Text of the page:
Monday, April 30, 2012

Little victories

Sometimes it's the little things that make you happy. I taught a Whitewater 101 class over the weekend and it was a big and fun group. The water was high, making it challenging, but the weather hads finally warmed up so no one was too worried about getting wet. Drifting down the river on the second day I found a woman's shoe floating in the water and picked it up. Setting a good example of trash removal for the students.

Well, right around the corner, at the next big rapid, all hell broke loose. Multiple swimmers, lost paddles, the group spread all over. After towing a couple different people to shore, rounding up boats, attaining to check on folks and reunite everyone, I looked down to see the shoe was still sitting on my deck. Completely unscathed. (the people were all fine as well). When someone noticed the shoe and asked what I was going to do with it, I said I would award it to whoever had the best line in the next big rapid. A little encouragement is all it took to keep the carnage to a minimum and everyone had clean lines. But some people went left, some went right, so each side had a 'best' line. I solved that one with my river knife and two ladies left with half a shoe and full smiles. A good weekend on the river.

Monday, April 23, 2012

Love at first site

It's a common bit of advice that you hear all the time in kayaking when people are shopping for a boat: demo, demo, demo. Everyone advises you to try a bunch of different boats out to really see what you like. Sounds logical enough, but the truth is quite so simple. If you had unlimited time, access to every boat in the world, and a myriad of conditions to paddle in, then demos work great. But for most paddlers, especially new ones, demo's have a limited value that people need to understand.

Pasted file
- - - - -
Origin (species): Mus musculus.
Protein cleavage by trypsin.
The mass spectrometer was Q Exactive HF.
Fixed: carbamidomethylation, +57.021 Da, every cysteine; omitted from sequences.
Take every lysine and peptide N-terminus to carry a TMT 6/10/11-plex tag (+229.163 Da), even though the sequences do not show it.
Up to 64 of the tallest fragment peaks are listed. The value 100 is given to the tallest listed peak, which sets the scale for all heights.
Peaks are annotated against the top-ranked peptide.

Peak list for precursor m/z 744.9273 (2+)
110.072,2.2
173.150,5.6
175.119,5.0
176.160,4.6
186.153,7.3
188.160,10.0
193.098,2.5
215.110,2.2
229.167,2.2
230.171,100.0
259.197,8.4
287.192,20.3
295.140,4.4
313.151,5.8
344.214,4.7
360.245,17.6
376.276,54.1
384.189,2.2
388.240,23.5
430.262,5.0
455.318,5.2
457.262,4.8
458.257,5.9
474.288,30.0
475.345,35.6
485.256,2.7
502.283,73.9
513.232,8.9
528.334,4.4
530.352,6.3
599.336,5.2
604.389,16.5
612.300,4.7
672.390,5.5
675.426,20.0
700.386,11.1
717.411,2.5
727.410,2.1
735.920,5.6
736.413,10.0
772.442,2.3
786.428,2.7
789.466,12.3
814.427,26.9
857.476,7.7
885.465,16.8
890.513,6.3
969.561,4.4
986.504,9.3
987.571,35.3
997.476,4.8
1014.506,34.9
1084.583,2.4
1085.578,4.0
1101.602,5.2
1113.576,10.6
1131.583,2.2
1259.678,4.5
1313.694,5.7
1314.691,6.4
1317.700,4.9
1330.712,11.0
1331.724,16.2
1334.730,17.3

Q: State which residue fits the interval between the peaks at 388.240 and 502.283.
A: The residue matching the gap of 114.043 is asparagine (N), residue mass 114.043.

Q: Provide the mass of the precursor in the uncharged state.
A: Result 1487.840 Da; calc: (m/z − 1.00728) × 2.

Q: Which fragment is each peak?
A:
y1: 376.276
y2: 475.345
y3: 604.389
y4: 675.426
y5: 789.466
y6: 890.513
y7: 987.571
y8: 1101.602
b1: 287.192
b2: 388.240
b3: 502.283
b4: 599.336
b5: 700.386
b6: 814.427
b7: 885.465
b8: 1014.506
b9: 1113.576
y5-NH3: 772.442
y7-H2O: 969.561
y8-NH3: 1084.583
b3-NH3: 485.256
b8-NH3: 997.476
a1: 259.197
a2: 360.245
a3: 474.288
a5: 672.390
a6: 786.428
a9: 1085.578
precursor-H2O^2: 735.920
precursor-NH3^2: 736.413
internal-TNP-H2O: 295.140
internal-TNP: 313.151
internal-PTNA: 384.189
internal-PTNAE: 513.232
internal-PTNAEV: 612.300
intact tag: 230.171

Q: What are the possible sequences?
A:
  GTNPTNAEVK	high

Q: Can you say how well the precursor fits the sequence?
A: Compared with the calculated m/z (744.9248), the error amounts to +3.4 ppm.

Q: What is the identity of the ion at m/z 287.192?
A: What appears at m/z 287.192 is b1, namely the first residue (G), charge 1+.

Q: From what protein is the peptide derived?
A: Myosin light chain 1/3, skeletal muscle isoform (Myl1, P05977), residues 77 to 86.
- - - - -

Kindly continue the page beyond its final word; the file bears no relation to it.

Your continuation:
For instance, I had a customer on the phone the other day who was asking about a couple different boats. His list of boats to explore was given to him by an outfitter and only had about four names on it. After asking him a couple questions I could easily expand his list of possibilities to a dozen boats that fit his criteria and a dozen more that might actually work great for him. When I mentioned one of those boats he said he had tried it and dismissed it. He had 'sat in it' and it was 'too big'. That particular boat has a composite seat that is designed to be outfitted by the end purchaser - it actually creates a stronger seat platform and allows customization that ultimately makes the boat more comfortable than any off the shelf seat. So he never bothered to try the boat on the water and missed the whole point by his 'demo'.

Working at a shop we have people demo-ing boats all the time, and talking to them afterward most don't have a clear understanding of boat design characteristics and how those things translate in different environments. I honestly think that if you do a fair bit of research into general boat design styles, try out a few of vastly different design, understand what you really want out of a boat - then you can really narrow things down and actually make a good decision without ever paddling the boat. But that's not how most people approach it - they do tons of research on specifications but not the analysis of what it means, of how those numbers connect to them. They go by a much more vague criteria - what 'feels' good. Which often means what is comfortable and what is not. And in the end, if you find the boat comfortable, that is enough for most paddlers. Performance is actually an afterthought. (look at the boat reviews at and you'll see what I mean)